Friday, June 17, 2016
Tuesday, July 21, 2015
Saturday, June 19, 2010
In a world where markets are increasingly conversations (see book The Cluetrain Manifesto); and pull (being drawn toward something) is much more important than push (talking at or delivering messages to a customer or prospect), "call to action" is a weak idea.
A "call to adventure" is much more engaging.
A call to action is transactional; a call to adventure is an invitation to a journey, a relationship, and potential loyalty and advocacy for an offering or the organization that makes it.
Adapted from the heroic journey archetypes Joseph Campbell described in The Hero with a Thousand Faces and the analytical psychology of Carl Gustav Jung, a call to adventure is a more compelling idea for marketing professionals interested in sparking movements.
Movements are bigger ideas that campaigns - they are organizing principles that make categories more favorable organic revenue and profit growth.
Learning more about the dynamics and functions of movements are a call to adventure for the marketing profession itself.
Monday, April 5, 2010
Saturday, March 27, 2010
Sunday, March 14, 2010
“Man shapes himself through decisions that shape his environment.” [i]
- Rene Dubos
Thrivability is fueled by intentions.
· Intentional: done with purpose[ii]
…and intentions are holons.
Holons are both wholes and parts. Intentions nest as holons – as both wholes and parts. All the way up and all the way down.
We’re adapting and honoring a concept Ken Wilber has explored extensively in our lifetime and in his book A Theory of Everything he defines holons (a term first introduced by Arthur Koestler[iii]) as ingredients in hierarchies. It’s a very simple and compelling concept.
Wilber says, “A holon is a whole that is a part of other wholes. For example, a whole atom is part of a whole molecule; a whole molecule is part of a whole cell; a whole cell is part of a whole organism. Or again, a whole letter is part of a whole word, which is part of a whole sentence, which is part of a whole paragraph, and so on. Reality is composed of neither wholes nor parts, but of whole/parts, or holons. Reality in all domains is basically composed of holons.”[iv]
The same could be said of intentions, where every purposeful act is nested in other holons of intention. For clarity:
· A “reference holon” is the holon that forms the frame of reference as a single whole/part for looking at the smaller and larger world it exists in.
· A “sub-holon chain” represents the view of the constant holon down to smaller holon wholes/parts.
· A “macro-holon chain” is the view of the constant holon up to larger holon wholes/parts.[v]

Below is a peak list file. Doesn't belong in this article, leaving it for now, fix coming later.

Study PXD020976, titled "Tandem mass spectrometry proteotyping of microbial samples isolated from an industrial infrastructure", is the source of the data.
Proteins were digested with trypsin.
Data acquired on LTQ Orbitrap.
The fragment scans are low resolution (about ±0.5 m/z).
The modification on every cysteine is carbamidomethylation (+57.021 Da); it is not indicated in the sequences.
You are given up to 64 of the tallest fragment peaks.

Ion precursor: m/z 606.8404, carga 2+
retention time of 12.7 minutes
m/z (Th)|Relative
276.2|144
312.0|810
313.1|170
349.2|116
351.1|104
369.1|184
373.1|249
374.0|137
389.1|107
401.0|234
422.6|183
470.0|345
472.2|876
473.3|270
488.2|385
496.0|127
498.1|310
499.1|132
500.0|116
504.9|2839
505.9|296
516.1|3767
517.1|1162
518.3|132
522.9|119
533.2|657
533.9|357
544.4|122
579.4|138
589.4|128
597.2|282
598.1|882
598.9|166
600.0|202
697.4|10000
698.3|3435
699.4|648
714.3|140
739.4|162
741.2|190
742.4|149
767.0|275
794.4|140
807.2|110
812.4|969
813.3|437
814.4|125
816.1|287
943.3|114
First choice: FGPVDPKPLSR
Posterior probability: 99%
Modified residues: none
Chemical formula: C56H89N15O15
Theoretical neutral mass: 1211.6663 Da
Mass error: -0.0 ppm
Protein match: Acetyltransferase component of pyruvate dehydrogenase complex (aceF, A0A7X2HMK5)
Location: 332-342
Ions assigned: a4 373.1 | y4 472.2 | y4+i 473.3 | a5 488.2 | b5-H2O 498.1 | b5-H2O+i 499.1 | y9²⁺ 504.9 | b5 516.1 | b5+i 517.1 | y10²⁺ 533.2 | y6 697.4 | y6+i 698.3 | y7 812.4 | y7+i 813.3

Holons of intention can create chains of thrivability.
We as humans have the inherent capacity to be the most intentional reference holons on earth. Yet we seemed to be distracted and immersed in unintentional.
Paul Hawken, the author of The Ecology of Commerce [vi] introduces a version of sustainability succinctly when he says in the preface, “Rather than a management problem, we have a design problem, a flaw that runs through all business.” He continues, “To create an enduring society, will need a system of commerce and production where each and every act is inherently sustainable and restorative.” [vii]
Good, yet still not intentional enough for our inherent capacities.
Sustainability language is frequently formed as an apology for the past and a prayer for methods to the repair damage so we can learn to just get by.
Thrivabilty is more optimistic than sustainability.
Thrivabilty is about transcending and including the current fitness landscape with intelligence and grace.
Being intentionally thrivable is using the gift of collective intelligence we can harness to do better – and together do more.
[i] Lawrence J. Peter, Peter’s Quotations: Ideas for Our Time, New York: William Morrow and Company, p. 172.
[ii] Webster’s New World Dictionary of the American Language, New York: Simon and Schuster, 1984, p. 733.
[iii] Arthur Koestler, The Ghost in the Machine, Macmillan Publishers, 1969.
[iv] Ken Wilber, A Theory of Everything: An Integral Vision for Business, Politics, Science and Spirituality, Boston: Shambala Press, 2001, p. 40.
[v] Kevin Clark, Brandscendence: Three Essential Elements of Enduring Brands, Chicago: Dearborn/Kaplan, 2004, p. 112.
[vi] Paul Hawken, The Ecology of Commerce: A Declaration of Sustainability, Harper Business, 1993, p. xiii.
[vii] Paul Hawken, The Ecology of Commerce: A Declaration of Sustainability, Harper Business, 1993, p. xiv.
Saturday, March 13, 2010
"Many thanks Kevin, and Jean, I love "thriveability" -- it sets just the right mix of optimism and realism. Very nice!